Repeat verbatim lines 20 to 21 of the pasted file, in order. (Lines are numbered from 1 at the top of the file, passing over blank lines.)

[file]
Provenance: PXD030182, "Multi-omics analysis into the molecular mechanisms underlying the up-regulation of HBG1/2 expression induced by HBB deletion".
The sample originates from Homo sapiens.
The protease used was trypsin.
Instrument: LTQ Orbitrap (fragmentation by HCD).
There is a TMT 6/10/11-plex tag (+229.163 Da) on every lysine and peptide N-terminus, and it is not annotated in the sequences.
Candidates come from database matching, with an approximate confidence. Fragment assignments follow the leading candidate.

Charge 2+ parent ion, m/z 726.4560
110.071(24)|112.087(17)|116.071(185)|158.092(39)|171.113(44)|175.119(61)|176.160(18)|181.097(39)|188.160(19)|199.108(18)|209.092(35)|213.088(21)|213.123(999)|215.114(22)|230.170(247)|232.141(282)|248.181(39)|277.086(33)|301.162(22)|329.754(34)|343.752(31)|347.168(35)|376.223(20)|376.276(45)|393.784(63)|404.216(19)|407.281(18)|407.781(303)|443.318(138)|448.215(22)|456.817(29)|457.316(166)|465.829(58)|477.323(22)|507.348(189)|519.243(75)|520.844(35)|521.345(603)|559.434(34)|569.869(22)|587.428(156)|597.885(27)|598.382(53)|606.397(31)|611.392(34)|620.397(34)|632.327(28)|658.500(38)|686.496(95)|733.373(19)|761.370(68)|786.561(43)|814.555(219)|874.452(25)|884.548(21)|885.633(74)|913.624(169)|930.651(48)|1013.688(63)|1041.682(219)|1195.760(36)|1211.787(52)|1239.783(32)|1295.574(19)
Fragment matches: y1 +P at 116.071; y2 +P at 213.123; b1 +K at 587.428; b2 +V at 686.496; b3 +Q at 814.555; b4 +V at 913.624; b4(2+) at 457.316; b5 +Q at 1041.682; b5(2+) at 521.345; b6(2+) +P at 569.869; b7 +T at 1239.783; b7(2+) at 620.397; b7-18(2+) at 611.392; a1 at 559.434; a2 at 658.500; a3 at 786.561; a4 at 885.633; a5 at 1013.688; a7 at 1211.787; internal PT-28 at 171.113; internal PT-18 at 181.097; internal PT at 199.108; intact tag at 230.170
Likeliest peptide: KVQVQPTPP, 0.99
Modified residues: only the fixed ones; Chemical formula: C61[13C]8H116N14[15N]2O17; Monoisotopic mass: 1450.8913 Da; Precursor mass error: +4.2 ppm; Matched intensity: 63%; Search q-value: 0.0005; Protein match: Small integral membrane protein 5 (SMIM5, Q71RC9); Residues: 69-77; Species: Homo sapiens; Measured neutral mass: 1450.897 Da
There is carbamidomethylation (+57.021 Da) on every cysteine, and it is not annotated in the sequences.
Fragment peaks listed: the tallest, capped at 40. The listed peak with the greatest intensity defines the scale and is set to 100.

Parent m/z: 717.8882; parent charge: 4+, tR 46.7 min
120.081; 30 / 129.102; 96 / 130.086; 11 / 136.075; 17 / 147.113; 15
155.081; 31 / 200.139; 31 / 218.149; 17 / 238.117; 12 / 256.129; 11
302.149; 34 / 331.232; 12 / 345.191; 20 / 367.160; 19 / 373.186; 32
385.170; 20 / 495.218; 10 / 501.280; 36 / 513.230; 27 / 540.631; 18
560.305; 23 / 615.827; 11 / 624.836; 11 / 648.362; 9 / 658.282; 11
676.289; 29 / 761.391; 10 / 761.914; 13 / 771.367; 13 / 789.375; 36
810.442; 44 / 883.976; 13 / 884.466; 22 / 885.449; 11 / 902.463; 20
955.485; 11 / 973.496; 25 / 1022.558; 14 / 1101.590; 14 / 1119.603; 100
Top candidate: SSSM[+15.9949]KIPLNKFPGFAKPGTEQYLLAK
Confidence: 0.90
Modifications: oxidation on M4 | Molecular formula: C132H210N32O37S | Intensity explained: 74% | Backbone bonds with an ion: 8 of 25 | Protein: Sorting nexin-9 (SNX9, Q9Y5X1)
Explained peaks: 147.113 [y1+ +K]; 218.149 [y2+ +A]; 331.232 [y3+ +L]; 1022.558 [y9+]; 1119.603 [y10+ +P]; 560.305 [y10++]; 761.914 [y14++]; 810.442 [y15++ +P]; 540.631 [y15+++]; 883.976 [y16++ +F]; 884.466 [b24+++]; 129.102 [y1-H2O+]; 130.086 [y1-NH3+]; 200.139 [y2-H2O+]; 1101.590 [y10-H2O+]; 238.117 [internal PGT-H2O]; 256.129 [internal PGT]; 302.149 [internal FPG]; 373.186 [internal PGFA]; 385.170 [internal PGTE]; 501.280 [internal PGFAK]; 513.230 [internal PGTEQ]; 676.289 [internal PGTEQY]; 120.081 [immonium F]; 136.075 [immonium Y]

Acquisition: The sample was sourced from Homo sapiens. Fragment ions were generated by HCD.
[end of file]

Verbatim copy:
676.289; 29 / 761.391; 10 / 761.914; 13 / 771.367; 13 / 789.375; 36
810.442; 44 / 883.976; 13 / 884.466; 22 / 885.449; 11 / 902.463; 20